Establish a hot zone. The size of the hot zone should be based on the size of the excavation and should be extended to isolate traffic flow and railcar movement, if applicable. Standard dimensions for trench rescue zones are as follows: 50 feet for the exclusion zone (hot zone), 150 feet for the support zone (warm zone), and 300 feet for the cold zone; all equipment and traffic should be at least 300 feet away. Other considerations concerning factors that could precipitate further collapse may be involved for incidents that occur near industrial, process, or agricultural facilities.
Ladders and ground pads. Initially, rescuers should position ladders (at a trench end until the ground pads have been placed), place ground pads, and move any spoil piles that cause concern. Ground pads distribute the weight of rescuers working along the trench sides, eliminating “point loading” of the trench walls. Place the pads completely around the excavation opening, starting at the position of the initial ladder. Lumber is often used for pads, because it is easy to work with, is available, and is economical. Timbers are sturdier and do not bow, as plywood may. Often timbers are laid and covered by plywood sheeting, to provide more solid footing for personnel.
Once the pads are in position, place additional ground ladders to meet rescuers’ exiting requirements. Remove any spoil piles within two feet of the excavation edges while placing the ground pads. Moving spoil piles to a safe distance from the trench edge is often labor intensive and involves numerous rescuers using shovels and other hand tools. You must plan for the availability of sufficient personnel for this phase of the operation.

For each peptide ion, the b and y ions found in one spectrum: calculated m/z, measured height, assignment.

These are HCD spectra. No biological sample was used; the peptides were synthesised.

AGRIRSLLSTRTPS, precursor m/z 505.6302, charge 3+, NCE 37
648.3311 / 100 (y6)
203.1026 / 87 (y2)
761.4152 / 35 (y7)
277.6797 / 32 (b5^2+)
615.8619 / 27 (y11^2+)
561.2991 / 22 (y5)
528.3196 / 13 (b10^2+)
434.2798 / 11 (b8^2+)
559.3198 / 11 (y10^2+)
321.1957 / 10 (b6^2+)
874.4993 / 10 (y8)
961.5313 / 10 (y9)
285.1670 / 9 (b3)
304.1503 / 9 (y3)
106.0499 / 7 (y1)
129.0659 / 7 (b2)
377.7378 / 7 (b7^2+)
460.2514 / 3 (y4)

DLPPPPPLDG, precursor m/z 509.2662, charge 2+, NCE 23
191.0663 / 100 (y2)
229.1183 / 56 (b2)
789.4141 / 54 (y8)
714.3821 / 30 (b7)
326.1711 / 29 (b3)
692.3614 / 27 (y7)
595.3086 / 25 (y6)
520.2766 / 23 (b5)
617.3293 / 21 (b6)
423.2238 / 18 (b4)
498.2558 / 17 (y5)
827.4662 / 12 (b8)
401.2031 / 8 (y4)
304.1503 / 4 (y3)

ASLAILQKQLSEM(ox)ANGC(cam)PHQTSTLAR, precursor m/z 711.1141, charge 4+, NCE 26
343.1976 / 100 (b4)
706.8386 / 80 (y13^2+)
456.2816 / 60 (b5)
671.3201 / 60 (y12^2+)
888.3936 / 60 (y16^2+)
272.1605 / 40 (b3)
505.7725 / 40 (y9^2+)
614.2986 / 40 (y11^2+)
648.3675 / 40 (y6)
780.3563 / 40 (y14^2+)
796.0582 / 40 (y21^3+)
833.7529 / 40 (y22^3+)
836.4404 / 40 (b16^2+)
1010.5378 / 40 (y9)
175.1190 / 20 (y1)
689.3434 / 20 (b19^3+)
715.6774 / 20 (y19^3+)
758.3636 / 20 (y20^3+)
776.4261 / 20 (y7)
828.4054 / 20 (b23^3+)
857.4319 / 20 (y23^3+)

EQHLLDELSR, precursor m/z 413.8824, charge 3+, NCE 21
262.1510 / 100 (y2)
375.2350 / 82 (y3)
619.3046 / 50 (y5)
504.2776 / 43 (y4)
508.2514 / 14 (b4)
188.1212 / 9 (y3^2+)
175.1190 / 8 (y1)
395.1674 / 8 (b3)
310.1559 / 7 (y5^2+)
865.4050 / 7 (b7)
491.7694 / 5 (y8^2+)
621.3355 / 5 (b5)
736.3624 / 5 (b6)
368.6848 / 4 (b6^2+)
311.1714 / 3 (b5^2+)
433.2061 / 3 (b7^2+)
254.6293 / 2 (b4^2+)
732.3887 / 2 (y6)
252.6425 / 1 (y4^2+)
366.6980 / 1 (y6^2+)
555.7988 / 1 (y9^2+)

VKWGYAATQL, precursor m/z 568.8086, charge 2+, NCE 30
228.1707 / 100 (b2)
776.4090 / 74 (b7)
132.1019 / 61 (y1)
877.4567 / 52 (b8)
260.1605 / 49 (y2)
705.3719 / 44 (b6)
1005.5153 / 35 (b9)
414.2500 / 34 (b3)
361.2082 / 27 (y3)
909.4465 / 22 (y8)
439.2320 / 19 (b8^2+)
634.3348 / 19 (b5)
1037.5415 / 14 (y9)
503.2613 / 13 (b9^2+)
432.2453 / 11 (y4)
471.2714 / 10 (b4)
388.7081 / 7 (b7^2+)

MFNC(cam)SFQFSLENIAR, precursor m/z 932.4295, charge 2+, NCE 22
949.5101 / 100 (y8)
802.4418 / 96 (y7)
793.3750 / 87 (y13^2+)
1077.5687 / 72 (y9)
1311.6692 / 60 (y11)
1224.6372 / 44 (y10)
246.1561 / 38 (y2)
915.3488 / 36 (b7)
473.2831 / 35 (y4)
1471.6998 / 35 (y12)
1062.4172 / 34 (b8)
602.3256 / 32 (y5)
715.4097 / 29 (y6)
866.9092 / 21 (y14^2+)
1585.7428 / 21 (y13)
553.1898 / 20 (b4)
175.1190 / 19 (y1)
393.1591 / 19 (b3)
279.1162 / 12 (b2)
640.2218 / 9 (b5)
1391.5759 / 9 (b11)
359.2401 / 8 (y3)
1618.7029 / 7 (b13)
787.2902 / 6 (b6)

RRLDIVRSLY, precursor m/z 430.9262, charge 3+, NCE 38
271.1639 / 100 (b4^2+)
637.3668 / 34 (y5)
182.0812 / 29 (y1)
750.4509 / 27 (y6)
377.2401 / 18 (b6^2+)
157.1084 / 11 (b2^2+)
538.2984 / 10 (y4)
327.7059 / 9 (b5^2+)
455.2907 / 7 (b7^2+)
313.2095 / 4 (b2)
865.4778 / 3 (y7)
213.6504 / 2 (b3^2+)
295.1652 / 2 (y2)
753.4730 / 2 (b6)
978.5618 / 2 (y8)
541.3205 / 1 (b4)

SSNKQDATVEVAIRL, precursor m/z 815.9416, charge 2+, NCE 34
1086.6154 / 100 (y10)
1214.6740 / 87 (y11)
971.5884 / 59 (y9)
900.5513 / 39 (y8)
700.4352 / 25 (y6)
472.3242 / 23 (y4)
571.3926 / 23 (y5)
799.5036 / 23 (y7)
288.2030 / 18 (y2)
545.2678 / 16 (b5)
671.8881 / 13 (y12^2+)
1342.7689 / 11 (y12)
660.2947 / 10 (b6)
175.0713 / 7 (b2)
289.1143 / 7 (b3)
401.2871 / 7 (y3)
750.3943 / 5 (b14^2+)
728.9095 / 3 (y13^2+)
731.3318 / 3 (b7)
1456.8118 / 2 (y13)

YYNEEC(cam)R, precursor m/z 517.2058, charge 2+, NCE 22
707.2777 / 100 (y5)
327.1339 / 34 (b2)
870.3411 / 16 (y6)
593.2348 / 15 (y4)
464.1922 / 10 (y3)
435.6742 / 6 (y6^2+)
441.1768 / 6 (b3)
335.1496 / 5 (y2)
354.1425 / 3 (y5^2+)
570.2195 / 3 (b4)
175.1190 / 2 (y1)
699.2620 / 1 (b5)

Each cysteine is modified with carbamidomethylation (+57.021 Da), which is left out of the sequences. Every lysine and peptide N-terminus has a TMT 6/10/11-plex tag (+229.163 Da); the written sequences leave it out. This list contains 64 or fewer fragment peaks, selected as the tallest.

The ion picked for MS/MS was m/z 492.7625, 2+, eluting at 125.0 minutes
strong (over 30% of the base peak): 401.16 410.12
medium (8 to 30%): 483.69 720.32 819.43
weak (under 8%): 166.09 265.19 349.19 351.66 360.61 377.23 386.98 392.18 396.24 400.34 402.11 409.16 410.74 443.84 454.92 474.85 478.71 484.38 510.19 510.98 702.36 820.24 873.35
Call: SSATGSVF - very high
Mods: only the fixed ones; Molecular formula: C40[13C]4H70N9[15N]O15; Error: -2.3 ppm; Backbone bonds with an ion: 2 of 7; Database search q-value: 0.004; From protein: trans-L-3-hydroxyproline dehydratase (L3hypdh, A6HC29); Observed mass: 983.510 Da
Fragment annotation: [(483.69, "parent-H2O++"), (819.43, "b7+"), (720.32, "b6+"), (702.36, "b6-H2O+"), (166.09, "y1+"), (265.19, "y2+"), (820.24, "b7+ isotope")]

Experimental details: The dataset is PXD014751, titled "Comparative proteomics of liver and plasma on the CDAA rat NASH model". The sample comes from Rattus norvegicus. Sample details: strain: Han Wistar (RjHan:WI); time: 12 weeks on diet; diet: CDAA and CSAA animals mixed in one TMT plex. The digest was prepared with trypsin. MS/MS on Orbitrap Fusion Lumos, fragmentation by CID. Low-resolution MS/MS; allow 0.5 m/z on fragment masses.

Victim information. Information about the victim(s) is needed to determine if the incident will proceed as a rescue or a recovery. Work with the foreman or other witnesses to the accident who are in the trench to determine the number of workers believed to be trapped and where they may be located. NFPA 1670, Standard on Operations and Training for Technical Rescue Incidents—1999, offers some clues for identifying probable victim locations, which include the presence of food and drink containers, tools in the trench, “cat” or tire tracks, and sounds.
Beginning the search. A good place to start a search is at the end of a pipe string. (Excavators lay pipe end to end along the side of a trench; these pipe sections are then progressively lowered into the trench and secured.) Some excavation sites require that pipes be “bedded” with stones, which are commonly dumped into the trench and spread by workers. Tire or “cat” tracks perpendicular to the trench may indicate where the loader dumped the stones and possibly hit the victim. Inquiry into the type of work being performed within the excavation is necessary so responders can prepare for such issues as hazardous materials, utility involvement, and confined spaces.